Weather and climate

Water power

Friday, September 28, 2012
by Diane Boudreau

From your body, to plants, to the engine of a car—water helps hot things chill out. But water is a limited resource. How can we cool down and still conserve?

How to catch a wave

Thursday, December 6, 2012
by Diane Boudreau

A plane flying over Phoenix uses invisible waves to find out what’s on the ground—and how hot it gets.

Hot in the city

Friday, September 28, 2012
by Diane Boudreau

There's no doubt Phoenix is a hot city, especially in the summer. But depending on the landscape, that heat can affect some areas more than others.

Human | Nature

Monday, October 22, 2012
By Sharon Harlan and Diane Boudreau

Scientists at Arizona State University are studying complex environmental challenges that affect our planet and all the living things on it.

Arizona's next top model

Thursday, April 12, 2012
by Diane Boudreau

Computer models can do what the human brain can't--process huge amounts of information to help us understand complex processes like weather.

Picturing heat

Tuesday, January 4, 2011
by Diane Boudreau

Photo by Gissel MarquezWe all know what heat feels like, but what does it look like? Armed with disposable cameras, a group of seventh-graders in Phoenix set out to document the summer heat. (photo by Gissel Marquez)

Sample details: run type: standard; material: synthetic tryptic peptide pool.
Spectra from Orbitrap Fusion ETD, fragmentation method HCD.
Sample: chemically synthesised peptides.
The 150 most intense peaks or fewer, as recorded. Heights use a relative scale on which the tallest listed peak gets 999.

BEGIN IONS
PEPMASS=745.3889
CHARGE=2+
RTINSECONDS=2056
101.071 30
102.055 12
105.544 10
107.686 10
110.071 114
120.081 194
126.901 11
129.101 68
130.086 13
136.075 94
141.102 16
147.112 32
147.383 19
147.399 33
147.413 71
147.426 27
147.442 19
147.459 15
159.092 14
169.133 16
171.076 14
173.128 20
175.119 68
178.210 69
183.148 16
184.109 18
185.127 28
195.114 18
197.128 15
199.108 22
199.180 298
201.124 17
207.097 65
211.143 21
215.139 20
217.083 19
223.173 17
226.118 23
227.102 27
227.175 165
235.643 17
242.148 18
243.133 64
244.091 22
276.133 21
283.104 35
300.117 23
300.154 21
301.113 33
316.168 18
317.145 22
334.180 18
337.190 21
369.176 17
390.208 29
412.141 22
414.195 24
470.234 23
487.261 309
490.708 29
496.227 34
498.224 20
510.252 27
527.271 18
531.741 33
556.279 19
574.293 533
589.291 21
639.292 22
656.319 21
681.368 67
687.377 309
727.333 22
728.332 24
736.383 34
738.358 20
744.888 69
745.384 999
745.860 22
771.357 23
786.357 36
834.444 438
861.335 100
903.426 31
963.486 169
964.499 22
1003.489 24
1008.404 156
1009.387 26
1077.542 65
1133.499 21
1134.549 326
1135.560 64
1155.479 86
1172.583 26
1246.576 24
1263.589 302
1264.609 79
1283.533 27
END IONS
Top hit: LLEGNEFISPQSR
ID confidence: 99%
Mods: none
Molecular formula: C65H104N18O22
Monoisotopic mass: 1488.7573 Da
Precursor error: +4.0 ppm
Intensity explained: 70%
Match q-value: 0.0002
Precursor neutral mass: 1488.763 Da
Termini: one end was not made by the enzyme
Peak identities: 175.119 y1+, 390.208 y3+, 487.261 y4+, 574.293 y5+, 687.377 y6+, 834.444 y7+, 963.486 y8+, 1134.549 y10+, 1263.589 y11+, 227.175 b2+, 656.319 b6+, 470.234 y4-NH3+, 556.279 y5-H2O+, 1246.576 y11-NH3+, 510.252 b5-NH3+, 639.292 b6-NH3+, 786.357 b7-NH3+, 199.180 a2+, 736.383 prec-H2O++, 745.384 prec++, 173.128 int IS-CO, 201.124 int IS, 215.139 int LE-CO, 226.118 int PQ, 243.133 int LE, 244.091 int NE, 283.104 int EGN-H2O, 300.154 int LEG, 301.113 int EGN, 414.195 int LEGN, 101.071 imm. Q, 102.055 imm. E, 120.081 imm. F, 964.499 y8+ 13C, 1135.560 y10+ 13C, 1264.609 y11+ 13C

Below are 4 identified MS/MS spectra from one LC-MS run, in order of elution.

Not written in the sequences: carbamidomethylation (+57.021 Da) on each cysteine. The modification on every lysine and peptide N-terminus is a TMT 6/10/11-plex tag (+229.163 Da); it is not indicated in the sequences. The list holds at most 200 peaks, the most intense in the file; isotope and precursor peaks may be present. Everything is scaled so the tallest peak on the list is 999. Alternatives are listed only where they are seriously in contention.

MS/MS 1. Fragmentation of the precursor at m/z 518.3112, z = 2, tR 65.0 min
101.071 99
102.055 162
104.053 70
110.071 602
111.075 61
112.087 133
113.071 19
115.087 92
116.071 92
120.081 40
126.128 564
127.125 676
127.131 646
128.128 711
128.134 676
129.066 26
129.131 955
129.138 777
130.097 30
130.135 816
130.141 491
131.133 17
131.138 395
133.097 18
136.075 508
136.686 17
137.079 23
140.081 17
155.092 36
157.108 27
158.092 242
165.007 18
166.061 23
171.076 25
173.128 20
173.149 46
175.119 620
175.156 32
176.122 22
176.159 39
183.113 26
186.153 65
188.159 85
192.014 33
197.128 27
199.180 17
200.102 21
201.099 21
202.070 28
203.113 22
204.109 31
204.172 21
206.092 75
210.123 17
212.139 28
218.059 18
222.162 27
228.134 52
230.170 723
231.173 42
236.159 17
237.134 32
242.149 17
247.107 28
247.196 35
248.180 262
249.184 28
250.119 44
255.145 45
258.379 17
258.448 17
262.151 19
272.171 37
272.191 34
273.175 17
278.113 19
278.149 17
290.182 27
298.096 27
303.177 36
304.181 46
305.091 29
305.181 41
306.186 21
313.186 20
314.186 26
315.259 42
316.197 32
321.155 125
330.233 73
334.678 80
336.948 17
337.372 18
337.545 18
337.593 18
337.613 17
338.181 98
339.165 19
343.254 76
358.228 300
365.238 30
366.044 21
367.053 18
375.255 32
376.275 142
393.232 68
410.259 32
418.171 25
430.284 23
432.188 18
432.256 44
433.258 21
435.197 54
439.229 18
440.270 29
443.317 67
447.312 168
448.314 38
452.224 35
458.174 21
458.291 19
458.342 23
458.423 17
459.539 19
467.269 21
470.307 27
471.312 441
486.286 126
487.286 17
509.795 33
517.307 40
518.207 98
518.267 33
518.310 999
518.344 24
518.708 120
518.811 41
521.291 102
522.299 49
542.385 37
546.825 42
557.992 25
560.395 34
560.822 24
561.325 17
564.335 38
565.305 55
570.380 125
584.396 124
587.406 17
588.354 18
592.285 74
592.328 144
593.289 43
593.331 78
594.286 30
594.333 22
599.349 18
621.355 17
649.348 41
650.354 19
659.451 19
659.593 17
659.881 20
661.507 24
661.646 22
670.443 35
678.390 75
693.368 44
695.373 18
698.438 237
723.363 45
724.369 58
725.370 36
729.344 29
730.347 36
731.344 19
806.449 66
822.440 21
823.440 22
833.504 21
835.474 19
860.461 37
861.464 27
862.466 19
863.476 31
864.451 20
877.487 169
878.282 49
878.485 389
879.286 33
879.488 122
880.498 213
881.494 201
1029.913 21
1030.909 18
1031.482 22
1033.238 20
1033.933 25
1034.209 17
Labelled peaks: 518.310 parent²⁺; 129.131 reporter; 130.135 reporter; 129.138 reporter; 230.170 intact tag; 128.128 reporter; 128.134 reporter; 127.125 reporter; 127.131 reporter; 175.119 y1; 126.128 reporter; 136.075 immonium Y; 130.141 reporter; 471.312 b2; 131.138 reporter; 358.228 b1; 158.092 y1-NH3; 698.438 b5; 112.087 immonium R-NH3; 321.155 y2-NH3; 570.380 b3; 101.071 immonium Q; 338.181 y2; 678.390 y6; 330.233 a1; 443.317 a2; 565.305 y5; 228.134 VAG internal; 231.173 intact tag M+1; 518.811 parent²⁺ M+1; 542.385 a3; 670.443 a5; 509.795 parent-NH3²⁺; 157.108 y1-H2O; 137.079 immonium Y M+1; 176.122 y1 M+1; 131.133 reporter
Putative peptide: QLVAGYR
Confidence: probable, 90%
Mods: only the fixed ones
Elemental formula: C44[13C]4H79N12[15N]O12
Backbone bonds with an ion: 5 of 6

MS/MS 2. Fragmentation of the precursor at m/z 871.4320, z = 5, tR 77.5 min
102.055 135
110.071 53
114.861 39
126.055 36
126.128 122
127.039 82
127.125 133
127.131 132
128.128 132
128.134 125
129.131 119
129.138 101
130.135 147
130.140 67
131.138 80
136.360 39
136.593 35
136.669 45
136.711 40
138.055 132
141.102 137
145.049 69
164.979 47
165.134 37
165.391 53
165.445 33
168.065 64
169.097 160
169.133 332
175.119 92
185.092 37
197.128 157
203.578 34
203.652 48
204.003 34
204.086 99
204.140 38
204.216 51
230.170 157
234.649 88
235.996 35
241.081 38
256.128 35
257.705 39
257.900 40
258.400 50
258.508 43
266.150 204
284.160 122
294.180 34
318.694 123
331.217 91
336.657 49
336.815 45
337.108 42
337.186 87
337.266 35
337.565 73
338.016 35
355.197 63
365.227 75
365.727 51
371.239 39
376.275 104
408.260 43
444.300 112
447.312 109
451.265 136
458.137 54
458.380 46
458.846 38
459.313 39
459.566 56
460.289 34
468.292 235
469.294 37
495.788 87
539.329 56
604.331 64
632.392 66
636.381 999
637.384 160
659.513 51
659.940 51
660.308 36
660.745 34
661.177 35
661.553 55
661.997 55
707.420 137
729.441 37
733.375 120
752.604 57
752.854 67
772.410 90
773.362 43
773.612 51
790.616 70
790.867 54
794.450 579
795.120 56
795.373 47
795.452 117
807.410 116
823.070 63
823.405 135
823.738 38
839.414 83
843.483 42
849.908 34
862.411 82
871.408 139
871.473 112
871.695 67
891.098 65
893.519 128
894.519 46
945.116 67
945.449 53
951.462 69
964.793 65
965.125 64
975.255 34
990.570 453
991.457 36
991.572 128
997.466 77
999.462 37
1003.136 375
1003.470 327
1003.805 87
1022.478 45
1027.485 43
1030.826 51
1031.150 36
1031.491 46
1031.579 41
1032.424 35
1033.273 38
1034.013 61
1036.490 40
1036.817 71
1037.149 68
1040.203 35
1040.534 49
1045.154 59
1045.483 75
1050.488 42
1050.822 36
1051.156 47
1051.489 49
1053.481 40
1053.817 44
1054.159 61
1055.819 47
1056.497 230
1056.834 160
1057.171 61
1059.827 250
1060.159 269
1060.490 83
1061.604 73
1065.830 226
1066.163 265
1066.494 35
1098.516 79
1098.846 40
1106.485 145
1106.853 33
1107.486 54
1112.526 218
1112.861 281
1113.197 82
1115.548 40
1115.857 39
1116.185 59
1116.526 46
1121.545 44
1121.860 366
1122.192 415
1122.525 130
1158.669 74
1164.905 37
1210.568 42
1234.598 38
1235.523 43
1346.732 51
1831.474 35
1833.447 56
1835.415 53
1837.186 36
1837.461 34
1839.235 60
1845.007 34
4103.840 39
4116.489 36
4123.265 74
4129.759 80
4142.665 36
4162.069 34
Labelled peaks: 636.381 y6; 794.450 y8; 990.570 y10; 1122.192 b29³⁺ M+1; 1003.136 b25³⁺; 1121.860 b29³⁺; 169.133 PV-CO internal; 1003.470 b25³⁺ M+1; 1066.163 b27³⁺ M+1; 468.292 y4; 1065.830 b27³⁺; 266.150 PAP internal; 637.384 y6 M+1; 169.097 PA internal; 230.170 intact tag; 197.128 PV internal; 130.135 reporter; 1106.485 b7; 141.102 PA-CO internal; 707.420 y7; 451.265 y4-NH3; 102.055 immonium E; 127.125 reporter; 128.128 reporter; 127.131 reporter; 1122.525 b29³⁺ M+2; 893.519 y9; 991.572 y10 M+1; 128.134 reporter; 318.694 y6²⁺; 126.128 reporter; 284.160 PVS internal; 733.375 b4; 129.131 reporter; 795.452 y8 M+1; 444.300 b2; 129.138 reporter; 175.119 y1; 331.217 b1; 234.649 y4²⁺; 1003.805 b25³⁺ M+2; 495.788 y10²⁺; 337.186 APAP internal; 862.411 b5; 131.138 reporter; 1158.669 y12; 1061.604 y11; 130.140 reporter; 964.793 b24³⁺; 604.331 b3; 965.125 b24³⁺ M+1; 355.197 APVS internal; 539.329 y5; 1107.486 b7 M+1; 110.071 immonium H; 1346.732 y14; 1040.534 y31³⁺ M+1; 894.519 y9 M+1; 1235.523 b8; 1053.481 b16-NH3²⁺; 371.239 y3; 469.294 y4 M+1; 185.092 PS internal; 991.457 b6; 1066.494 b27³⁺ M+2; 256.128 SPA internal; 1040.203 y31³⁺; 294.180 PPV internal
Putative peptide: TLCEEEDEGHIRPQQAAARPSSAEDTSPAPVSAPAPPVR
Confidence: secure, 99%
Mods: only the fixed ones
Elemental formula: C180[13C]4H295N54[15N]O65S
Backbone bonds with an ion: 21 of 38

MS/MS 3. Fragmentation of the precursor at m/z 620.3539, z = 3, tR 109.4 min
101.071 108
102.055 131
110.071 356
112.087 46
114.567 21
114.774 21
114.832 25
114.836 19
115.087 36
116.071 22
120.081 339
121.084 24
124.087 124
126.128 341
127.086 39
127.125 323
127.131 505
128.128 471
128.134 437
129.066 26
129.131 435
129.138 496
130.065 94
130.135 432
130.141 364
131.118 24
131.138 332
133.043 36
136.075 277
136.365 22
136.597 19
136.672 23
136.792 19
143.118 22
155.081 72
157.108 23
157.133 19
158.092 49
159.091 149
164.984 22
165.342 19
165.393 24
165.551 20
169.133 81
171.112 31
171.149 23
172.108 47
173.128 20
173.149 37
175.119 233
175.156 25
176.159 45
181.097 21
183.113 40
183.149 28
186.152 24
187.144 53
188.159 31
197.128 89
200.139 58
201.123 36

Microbursts and monsoons and tornadoes--oh my!

Monday, August 3, 2009
by Conrad Storad

tornadoStorms, storms, everywhere! What kinds of different storms are there, and what causes them?

How much does the sky weigh?

Monday, August 3, 2009
by David Wright

barometerAir is all around you. It presses against your body all the time. That’s why we call it air pressure. Anyone can measure air pressure using a tool called a barometer. Barometers work because air has weight.

Freaky weather: naked chickens and falling fish

Monday, August 3, 2009
by Diane Boudreau

Fish falling from the sky. Hailstones shaped like crosses. Snow that turns blood-red when stepped on. These are just a few of the thousands of weird weather stories that Randy Cerveny has collected. These stories aren't science fiction--all of them are true.

Crosslink: Weather and history

Monday, August 3, 2009

In 1492, the Niña, Pinta, and the Santa Maria set sail during the peak of the hurricane season. Amazingly, Christopher Columbus and his small fleet did not come across a single hurricane. How could that happen?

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